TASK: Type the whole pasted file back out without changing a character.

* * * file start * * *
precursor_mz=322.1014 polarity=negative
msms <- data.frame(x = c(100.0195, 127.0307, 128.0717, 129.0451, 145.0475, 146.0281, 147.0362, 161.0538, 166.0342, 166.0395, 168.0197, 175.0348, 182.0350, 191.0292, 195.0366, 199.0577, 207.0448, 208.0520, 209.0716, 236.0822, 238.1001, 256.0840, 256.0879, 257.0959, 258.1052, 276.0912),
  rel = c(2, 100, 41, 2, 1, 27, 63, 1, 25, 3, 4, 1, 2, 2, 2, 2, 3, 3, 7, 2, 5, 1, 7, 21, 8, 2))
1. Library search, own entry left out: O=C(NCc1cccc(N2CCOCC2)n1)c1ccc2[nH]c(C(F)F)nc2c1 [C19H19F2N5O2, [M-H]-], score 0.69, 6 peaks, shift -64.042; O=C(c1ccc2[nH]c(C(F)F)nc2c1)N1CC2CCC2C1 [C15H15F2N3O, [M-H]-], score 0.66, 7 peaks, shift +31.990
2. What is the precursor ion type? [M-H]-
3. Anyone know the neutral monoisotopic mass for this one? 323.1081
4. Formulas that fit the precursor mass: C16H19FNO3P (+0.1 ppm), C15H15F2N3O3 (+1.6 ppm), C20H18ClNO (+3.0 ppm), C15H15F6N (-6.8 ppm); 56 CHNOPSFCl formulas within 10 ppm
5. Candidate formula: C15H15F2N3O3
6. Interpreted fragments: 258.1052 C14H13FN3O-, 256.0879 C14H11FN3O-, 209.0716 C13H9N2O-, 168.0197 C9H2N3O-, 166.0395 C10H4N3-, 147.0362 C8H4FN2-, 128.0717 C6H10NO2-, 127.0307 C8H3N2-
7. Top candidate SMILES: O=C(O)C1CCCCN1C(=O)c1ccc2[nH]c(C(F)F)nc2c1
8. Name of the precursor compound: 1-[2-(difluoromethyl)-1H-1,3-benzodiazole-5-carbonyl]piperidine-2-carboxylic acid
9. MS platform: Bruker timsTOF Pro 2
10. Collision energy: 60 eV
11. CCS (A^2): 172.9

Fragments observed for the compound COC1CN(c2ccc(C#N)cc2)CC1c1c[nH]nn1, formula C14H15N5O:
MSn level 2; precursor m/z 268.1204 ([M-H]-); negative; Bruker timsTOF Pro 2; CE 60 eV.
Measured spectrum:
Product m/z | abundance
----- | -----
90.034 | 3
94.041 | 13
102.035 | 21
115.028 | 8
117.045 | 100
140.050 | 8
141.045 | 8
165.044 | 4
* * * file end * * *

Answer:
precursor_mz=322.1014 polarity=negative
msms <- data.frame(x = c(100.0195, 127.0307, 128.0717, 129.0451, 145.0475, 146.0281, 147.0362, 161.0538, 166.0342, 166.0395, 168.0197, 175.0348, 182.0350, 191.0292, 195.0366, 199.0577, 207.0448, 208.0520, 209.0716, 236.0822, 238.1001, 256.0840, 256.0879, 257.0959, 258.1052, 276.0912),
  rel = c(2, 100, 41, 2, 1, 27, 63, 1, 25, 3, 4, 1, 2, 2, 2, 2, 3, 3, 7, 2, 5, 1, 7, 21, 8, 2))
1. Library search, own entry left out: O=C(NCc1cccc(N2CCOCC2)n1)c1ccc2[nH]c(C(F)F)nc2c1 [C19H19F2N5O2, [M-H]-], score 0.69, 6 peaks, shift -64.042; O=C(c1ccc2[nH]c(C(F)F)nc2c1)N1CC2CCC2C1 [C15H15F2N3O, [M-H]-], score 0.66, 7 peaks, shift +31.990
2. What is the precursor ion type? [M-H]-
3. Anyone know the neutral monoisotopic mass for this one? 323.1081
4. Formulas that fit the precursor mass: C16H19FNO3P (+0.1 ppm), C15H15F2N3O3 (+1.6 ppm), C20H18ClNO (+3.0 ppm), C15H15F6N (-6.8 ppm); 56 CHNOPSFCl formulas within 10 ppm
5. Candidate formula: C15H15F2N3O3
6. Interpreted fragments: 258.1052 C14H13FN3O-, 256.0879 C14H11FN3O-, 209.0716 C13H9N2O-, 168.0197 C9H2N3O-, 166.0395 C10H4N3-, 147.0362 C8H4FN2-, 128.0717 C6H10NO2-, 127.0307 C8H3N2-
7. Top candidate SMILES: O=C(O)C1CCCCN1C(=O)c1ccc2[nH]c(C(F)F)nc2c1
8. Name of the precursor compound: 1-[2-(difluoromethyl)-1H-1,3-benzodiazole-5-carbonyl]piperidine-2-carboxylic acid
9. MS platform: Bruker timsTOF Pro 2
10. Collision energy: 60 eV
11. CCS (A^2): 172.9

Fragments observed for the compound COC1CN(c2ccc(C#N)cc2)CC1c1c[nH]nn1, formula C14H15N5O:
MSn level 2; precursor m/z 268.1204 ([M-H]-); negative; Bruker timsTOF Pro 2; CE 60 eV.
Measured spectrum:
Product m/z | abundance
----- | -----
90.034 | 3
94.041 | 13
102.035 | 21
115.028 | 8
117.045 | 100
140.050 | 8
141.045 | 8
165.044 | 4